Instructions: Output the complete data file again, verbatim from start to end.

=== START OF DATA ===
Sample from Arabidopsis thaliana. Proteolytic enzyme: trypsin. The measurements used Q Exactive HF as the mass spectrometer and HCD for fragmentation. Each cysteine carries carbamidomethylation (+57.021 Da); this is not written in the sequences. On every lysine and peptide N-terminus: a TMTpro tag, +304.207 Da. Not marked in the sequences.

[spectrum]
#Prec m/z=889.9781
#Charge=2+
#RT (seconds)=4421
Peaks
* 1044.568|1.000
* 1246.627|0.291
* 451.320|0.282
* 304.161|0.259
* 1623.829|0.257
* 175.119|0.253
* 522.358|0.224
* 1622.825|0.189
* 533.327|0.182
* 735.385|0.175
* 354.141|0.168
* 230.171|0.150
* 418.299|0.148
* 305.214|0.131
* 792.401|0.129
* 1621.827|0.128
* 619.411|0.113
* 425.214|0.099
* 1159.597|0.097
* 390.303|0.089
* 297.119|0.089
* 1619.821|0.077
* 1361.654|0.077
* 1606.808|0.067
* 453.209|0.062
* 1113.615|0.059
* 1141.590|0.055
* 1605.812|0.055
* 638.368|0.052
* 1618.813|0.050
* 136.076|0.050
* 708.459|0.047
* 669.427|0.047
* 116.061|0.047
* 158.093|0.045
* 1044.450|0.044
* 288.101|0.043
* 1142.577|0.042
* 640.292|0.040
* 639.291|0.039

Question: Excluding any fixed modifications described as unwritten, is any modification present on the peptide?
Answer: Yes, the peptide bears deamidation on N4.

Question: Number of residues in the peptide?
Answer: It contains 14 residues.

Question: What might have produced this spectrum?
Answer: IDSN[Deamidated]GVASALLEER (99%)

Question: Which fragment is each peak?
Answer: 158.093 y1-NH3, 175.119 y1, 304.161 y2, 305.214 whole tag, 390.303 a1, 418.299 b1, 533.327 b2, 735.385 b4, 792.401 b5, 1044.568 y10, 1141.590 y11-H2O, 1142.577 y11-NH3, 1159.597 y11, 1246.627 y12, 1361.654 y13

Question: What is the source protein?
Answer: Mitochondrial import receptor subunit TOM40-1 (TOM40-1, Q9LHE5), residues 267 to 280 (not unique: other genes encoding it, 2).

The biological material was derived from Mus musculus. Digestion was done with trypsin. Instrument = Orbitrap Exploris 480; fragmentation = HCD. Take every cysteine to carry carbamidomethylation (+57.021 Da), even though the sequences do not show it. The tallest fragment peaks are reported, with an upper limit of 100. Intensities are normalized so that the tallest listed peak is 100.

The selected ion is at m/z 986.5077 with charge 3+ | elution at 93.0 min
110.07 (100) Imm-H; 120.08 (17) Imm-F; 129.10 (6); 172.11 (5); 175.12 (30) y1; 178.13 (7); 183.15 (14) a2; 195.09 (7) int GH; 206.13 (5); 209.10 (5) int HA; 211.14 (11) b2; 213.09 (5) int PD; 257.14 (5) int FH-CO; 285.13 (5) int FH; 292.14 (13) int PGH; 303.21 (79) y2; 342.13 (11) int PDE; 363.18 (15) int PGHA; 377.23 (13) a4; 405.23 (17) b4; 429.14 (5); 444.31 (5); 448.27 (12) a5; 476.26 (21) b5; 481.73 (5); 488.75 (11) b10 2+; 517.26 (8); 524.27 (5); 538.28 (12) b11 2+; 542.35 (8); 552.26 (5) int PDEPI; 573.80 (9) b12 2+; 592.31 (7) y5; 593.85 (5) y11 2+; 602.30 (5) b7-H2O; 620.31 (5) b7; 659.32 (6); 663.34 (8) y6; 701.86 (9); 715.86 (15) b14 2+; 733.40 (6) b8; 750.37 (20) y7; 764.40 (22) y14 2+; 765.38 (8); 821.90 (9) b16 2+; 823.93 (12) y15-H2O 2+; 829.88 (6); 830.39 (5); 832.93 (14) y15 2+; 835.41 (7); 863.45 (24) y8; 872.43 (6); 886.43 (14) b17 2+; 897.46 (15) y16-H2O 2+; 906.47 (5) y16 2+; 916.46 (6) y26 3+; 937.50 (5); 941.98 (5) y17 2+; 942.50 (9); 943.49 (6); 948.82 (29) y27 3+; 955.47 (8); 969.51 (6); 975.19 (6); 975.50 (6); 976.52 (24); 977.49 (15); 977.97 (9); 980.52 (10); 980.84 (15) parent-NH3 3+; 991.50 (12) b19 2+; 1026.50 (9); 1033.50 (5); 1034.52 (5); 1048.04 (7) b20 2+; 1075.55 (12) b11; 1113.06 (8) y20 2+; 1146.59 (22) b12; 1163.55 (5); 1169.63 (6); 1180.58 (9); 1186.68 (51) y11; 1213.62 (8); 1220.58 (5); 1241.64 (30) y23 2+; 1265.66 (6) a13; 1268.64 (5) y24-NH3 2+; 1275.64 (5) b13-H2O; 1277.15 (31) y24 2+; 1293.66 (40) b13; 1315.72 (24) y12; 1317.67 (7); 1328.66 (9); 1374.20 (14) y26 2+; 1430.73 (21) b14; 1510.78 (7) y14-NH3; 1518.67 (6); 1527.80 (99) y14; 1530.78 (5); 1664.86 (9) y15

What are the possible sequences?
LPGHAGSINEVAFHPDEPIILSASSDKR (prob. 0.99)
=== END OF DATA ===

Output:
Sample from Arabidopsis thaliana. Proteolytic enzyme: trypsin. The measurements used Q Exactive HF as the mass spectrometer and HCD for fragmentation. Each cysteine carries carbamidomethylation (+57.021 Da); this is not written in the sequences. On every lysine and peptide N-terminus: a TMTpro tag, +304.207 Da. Not marked in the sequences.

[spectrum]
#Prec m/z=889.9781
#Charge=2+
#RT (seconds)=4421
Peaks
* 1044.568|1.000
* 1246.627|0.291
* 451.320|0.282
* 304.161|0.259
* 1623.829|0.257
* 175.119|0.253
* 522.358|0.224
* 1622.825|0.189
* 533.327|0.182
* 735.385|0.175
* 354.141|0.168
* 230.171|0.150
* 418.299|0.148
* 305.214|0.131
* 792.401|0.129
* 1621.827|0.128
* 619.411|0.113
* 425.214|0.099
* 1159.597|0.097
* 390.303|0.089
* 297.119|0.089
* 1619.821|0.077
* 1361.654|0.077
* 1606.808|0.067
* 453.209|0.062
* 1113.615|0.059
* 1141.590|0.055
* 1605.812|0.055
* 638.368|0.052
* 1618.813|0.050
* 136.076|0.050
* 708.459|0.047
* 669.427|0.047
* 116.061|0.047
* 158.093|0.045
* 1044.450|0.044
* 288.101|0.043
* 1142.577|0.042
* 640.292|0.040
* 639.291|0.039

Question: Excluding any fixed modifications described as unwritten, is any modification present on the peptide?
Answer: Yes, the peptide bears deamidation on N4.

Question: Number of residues in the peptide?
Answer: It contains 14 residues.

Question: What might have produced this spectrum?
Answer: IDSN[Deamidated]GVASALLEER (99%)

Question: Which fragment is each peak?
Answer: 158.093 y1-NH3, 175.119 y1, 304.161 y2, 305.214 whole tag, 390.303 a1, 418.299 b1, 533.327 b2, 735.385 b4, 792.401 b5, 1044.568 y10, 1141.590 y11-H2O, 1142.577 y11-NH3, 1159.597 y11, 1246.627 y12, 1361.654 y13

Question: What is the source protein?
Answer: Mitochondrial import receptor subunit TOM40-1 (TOM40-1, Q9LHE5), residues 267 to 280 (not unique: other genes encoding it, 2).

The biological material was derived from Mus musculus. Digestion was done with trypsin. Instrument = Orbitrap Exploris 480; fragmentation = HCD. Take every cysteine to carry carbamidomethylation (+57.021 Da), even though the sequences do not show it. The tallest fragment peaks are reported, with an upper limit of 100. Intensities are normalized so that the tallest listed peak is 100.

The selected ion is at m/z 986.5077 with charge 3+ | elution at 93.0 min
110.07 (100) Imm-H; 120.08 (17) Imm-F; 129.10 (6); 172.11 (5); 175.12 (30) y1; 178.13 (7); 183.15 (14) a2; 195.09 (7) int GH; 206.13 (5); 209.10 (5) int HA; 211.14 (11) b2; 213.09 (5) int PD; 257.14 (5) int FH-CO; 285.13 (5) int FH; 292.14 (13) int PGH; 303.21 (79) y2; 342.13 (11) int PDE; 363.18 (15) int PGHA; 377.23 (13) a4; 405.23 (17) b4; 429.14 (5); 444.31 (5); 448.27 (12) a5; 476.26 (21) b5; 481.73 (5); 488.75 (11) b10 2+; 517.26 (8); 524.27 (5); 538.28 (12) b11 2+; 542.35 (8); 552.26 (5) int PDEPI; 573.80 (9) b12 2+; 592.31 (7) y5; 593.85 (5) y11 2+; 602.30 (5) b7-H2O; 620.31 (5) b7; 659.32 (6); 663.34 (8) y6; 701.86 (9); 715.86 (15) b14 2+; 733.40 (6) b8; 750.37 (20) y7; 764.40 (22) y14 2+; 765.38 (8); 821.90 (9) b16 2+; 823.93 (12) y15-H2O 2+; 829.88 (6); 830.39 (5); 832.93 (14) y15 2+; 835.41 (7); 863.45 (24) y8; 872.43 (6); 886.43 (14) b17 2+; 897.46 (15) y16-H2O 2+; 906.47 (5) y16 2+; 916.46 (6) y26 3+; 937.50 (5); 941.98 (5) y17 2+; 942.50 (9); 943.49 (6); 948.82 (29) y27 3+; 955.47 (8); 969.51 (6); 975.19 (6); 975.50 (6); 976.52 (24); 977.49 (15); 977.97 (9); 980.52 (10); 980.84 (15) parent-NH3 3+; 991.50 (12) b19 2+; 1026.50 (9); 1033.50 (5); 1034.52 (5); 1048.04 (7) b20 2+; 1075.55 (12) b11; 1113.06 (8) y20 2+; 1146.59 (22) b12; 1163.55 (5); 1169.63 (6); 1180.58 (9); 1186.68 (51) y11; 1213.62 (8); 1220.58 (5); 1241.64 (30) y23 2+; 1265.66 (6) a13; 1268.64 (5) y24-NH3 2+; 1275.64 (5) b13-H2O; 1277.15 (31) y24 2+; 1293.66 (40) b13; 1315.72 (24) y12; 1317.67 (7); 1328.66 (9); 1374.20 (14) y26 2+; 1430.73 (21) b14; 1510.78 (7) y14-NH3; 1518.67 (6); 1527.80 (99) y14; 1530.78 (5); 1664.86 (9) y15

What are the possible sequences?
LPGHAGSINEVAFHPDEPIILSASSDKR (prob. 0.99)